“When the stock market falls 10 percent in one day, every investor becomes more cautious,” said Robert Lutts, president of Cabot Money Management in Salem, Massachusetts, which oversees $500 million. “We’re probably in a trading range until there is more guidance from companies that will move up to a substantially higher level of earnings. We’re not seeing that from many companies.”

Consumer-discretionary stocks declined the most of 10 industry groups in the S&P 500 before tomorrow’s U.S. Census Bureau report on April retail sales. Kohl’s fell 5.8 percent to $53.81 for the third-biggest drop in the S&P 500. The company’s forecast full-year profit of up to $3.75 a share, trailing the $3.77 average of estimates compiled by Bloomberg.

Urban Outfitters Inc., the clothing and housewares retailer, fell 6.7 percent to $36.78 for the biggest decline in the S&P 500 after reporting first-quarter sales in line with the average estimate. Office Depot Inc. and Abercrombie & Fitch Co., the teen clothing retailer, had the second- and fourth-biggest declines in the index.

Energy Firms Decline

S&P 500 energy companies declined 0.8 percent as a group as a drop in the euro to a 14-month low against the dollar helped push crude oil down to $74.44. Chevron Corp., the second biggest U.S. energy company, dropped 1.4 percent to $78.92.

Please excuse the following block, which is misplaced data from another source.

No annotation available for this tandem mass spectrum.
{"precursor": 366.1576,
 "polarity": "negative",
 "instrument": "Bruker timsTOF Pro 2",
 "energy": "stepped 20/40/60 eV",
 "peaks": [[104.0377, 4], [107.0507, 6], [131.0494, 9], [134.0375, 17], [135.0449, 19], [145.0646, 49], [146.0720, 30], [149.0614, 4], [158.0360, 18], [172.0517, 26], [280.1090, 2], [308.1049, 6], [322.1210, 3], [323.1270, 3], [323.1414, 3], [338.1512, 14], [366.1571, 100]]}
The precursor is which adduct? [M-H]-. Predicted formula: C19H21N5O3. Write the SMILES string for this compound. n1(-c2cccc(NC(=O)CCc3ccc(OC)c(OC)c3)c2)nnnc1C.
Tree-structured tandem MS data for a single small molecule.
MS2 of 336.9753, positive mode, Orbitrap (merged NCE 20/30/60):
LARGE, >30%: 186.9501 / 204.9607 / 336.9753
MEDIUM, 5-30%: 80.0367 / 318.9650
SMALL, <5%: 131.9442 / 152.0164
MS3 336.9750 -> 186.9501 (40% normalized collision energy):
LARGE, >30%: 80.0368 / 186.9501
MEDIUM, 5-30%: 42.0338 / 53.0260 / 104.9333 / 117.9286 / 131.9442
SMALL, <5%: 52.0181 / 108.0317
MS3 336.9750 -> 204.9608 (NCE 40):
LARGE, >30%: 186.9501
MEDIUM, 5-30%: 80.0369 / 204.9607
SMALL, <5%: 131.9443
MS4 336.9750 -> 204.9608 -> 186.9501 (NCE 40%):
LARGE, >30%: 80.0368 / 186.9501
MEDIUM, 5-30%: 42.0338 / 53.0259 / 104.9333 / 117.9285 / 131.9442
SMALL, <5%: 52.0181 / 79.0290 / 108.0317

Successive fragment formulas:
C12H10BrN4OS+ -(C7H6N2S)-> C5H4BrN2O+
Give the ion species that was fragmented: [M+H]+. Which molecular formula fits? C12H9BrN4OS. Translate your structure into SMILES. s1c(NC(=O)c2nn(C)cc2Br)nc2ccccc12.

Sybase surged 14 percent to $64.22, adding to a 35 percent jump yesterday after Bloomberg News reported a takeover bid by SAP AG of Germany was in the works. Sybase stockholders will receive $65 a share, SAP said after the close of trading yesterday. Bloomberg earlier reported that SAP was close to paying about $6 billion for Sybase to help it fend off competition from Oracle Corp.

The Sybase acquisition emboldened investors to buy shares of other potential targets, 300 North’s Campagna said, including data-storage software company Teradata Corp., which had the third-biggest advance in the S&P 500.

Takeover Speculation

“The Sybase news is putting a bid under a lot of the small- and medium-sized tech names that could be tuck-ins for larger companies,” he said. Teradata rose 4.3 percent to $32.88. Other companies that benefited from takeover speculation included Netflix Inc., Equinix Inc. and Human Genome Sciences Inc., Campagna said.

Whole Foods Market Inc. rose 5.6 percent to $42.50 for the second-biggest gain in the S&P 500. The organic-foods grocer boosted its forecast for profit this fiscal year to at least $1.33 a share, compared with an average analyst estimate of $1.25.

A full 77 percent of S&P 500 companies that released results so far beat analyst profit estimates as the earnings recovery extended into the first quarter. After declining from the year-earlier period for a record nine straight quarters, profit from continuing operations more than doubled in the fourth quarter on a share-weighted basis, and is up about 55 percent in the first quarter, based on reports by 456 companies, according to Bloomberg data.

Alcoa Inc. rose most in the Dow average after China discontinued energy subsidies to domestic producers of aluminum. Alcoa, the biggest U.S. producer, gained 2.7 percent to $12.80.

Sprint Nextel Corp. rose the most in the S&P 500, climbing 7.5 percent to $4.46, after Raymond James & Associates upgraded the third-largest U.S. mobile phone carrier to “outperform” from “market perform.”

To contact the reporter on this story: Elizabeth Stanton in New York at estanton@bloomberg.net